Oerview: Gran Habano is in the process of actually haulting manufacturing of a few of their lines in order to pay more attention to the Azteca. That being said, a lot of work has, and is currently being put into this blend and it shows. The Azteca is more an old school maduro producing great cocoa, woodsy, and earthy flavors with a smooth and balanced body. The 60 ring gauge was a bit large and uncomfortable to me (usually I enjoy larger vitolas but over the past few months I’ve been drawn to coronas). I really think the double maduro wrapper and binder would shine through with even more flavor on the smaller sizes of the Azteca. All in all I think the complexity makes for an excellent cigar not only for long time cigar smokers, but the flavors paired with the smoothness will satisfy beginners as well. At a price point of around $6 – $8 I think the Gran Habano Aztec will be finding it’s way into my regular rotation very soon.

Gran Habano Azteca

Pairing: Having the Azteca before, and being quite aware of its smooth, creamy, chocolate upbringing I decided to pair it with another one of my favorite beers. St. Peter’s Cream Stout. St. Peter’s Cream Stout is a 6.5%, sweet, milk stout brewed a the St. Peter’s Brewery in Suffolk U.K. This cigar is a great pairing with most sweet tobacco, or maduro cigars. The creamyness helps smooth out the experience while the sweet chocolate undertones only enhance a cigar’s flavor. Black coffee, Brown Soda, Water,  or a rich Port would pair perfectly with this cigar.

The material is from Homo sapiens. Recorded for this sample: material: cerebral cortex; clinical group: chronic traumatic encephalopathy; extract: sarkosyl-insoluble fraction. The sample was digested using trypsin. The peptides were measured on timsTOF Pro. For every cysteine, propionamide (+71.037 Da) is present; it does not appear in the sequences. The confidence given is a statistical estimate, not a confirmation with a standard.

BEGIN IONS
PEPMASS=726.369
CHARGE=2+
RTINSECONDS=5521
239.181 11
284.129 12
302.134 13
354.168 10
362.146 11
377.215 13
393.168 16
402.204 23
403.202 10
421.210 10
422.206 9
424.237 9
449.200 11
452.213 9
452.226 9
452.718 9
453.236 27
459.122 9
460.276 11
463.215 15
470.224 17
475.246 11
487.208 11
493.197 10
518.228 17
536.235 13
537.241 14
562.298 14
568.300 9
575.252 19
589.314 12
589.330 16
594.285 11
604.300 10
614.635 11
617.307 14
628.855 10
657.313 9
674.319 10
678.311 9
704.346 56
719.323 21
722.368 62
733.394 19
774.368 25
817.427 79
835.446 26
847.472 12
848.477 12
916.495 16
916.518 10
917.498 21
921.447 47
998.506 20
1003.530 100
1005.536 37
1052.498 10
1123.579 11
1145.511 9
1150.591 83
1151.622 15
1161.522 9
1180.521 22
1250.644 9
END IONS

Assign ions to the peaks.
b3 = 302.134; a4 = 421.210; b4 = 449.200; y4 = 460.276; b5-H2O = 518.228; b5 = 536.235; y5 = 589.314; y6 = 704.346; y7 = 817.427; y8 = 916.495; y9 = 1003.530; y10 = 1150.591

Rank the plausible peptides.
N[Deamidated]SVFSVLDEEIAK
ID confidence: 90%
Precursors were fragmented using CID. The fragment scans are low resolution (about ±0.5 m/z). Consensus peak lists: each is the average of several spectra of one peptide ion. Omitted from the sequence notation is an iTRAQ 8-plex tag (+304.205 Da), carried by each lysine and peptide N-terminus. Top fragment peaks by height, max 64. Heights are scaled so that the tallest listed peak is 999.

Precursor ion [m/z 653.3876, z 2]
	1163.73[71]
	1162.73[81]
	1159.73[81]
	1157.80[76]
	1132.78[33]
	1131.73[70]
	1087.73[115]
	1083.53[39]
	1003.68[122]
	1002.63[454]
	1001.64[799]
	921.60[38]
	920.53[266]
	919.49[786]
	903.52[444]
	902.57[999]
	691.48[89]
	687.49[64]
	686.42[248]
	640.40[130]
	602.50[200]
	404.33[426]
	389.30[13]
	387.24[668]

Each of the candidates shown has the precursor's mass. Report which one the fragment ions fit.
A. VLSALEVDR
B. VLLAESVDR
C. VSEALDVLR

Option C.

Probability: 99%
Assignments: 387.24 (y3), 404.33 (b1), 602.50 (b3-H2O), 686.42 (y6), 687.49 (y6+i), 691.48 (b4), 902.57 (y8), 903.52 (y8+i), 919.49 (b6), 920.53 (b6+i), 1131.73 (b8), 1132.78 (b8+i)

Gran Habano Azteca

Tony Casas is a 32 year old Creative Managing/Webdesigning/Craft Beer Drinking Cigar smoker from El Paso, Texas. When he isn't loving his wife he is either sleepy, hungry, or suffering from a headache.

8 Comments

  1. Albert

    September 14, 2010 at 10:26 am

    Great review Tony ! Does Bonita or Tobacco Road carry this brand?
    It sound like something worth trying, or even just having around for the Raza to enjoy.

  2. Tony Casas

    September 14, 2010 at 10:26 am

    hahah! The Raza! NICE! I think Bonita does, Tobacco Rd. does not. He has a few of Gran Habanos other blends though! I’ll keep ya updated.

  3. Victor

    September 14, 2010 at 2:15 pm

    Great review. This sounds and looks like an awesome cigar. I really like that band. Like Albert said, at least to have it around for the Raza to enjoy.

  4. Tony Casas

    September 14, 2010 at 2:25 pm

    I like how you guys roll 🙂

    It really is a great cigar at that price. Something a bit more traditional. A very welcomed change-up from the norm.

  5. The Champ

    September 14, 2010 at 2:29 pm

    I tried this cigar last week and I didn’t care for it but i may give it another go soon. Great review!!

  6. Tony Casas

    September 14, 2010 at 2:36 pm

    Thanks Champ! What size did you have? I would love to try it in a smaller size.

  7. ChrisM

    September 21, 2010 at 6:17 am

    I tried a Gran Habano Azteca Jaguar (6″ x 54) and found it to be a nice smoke.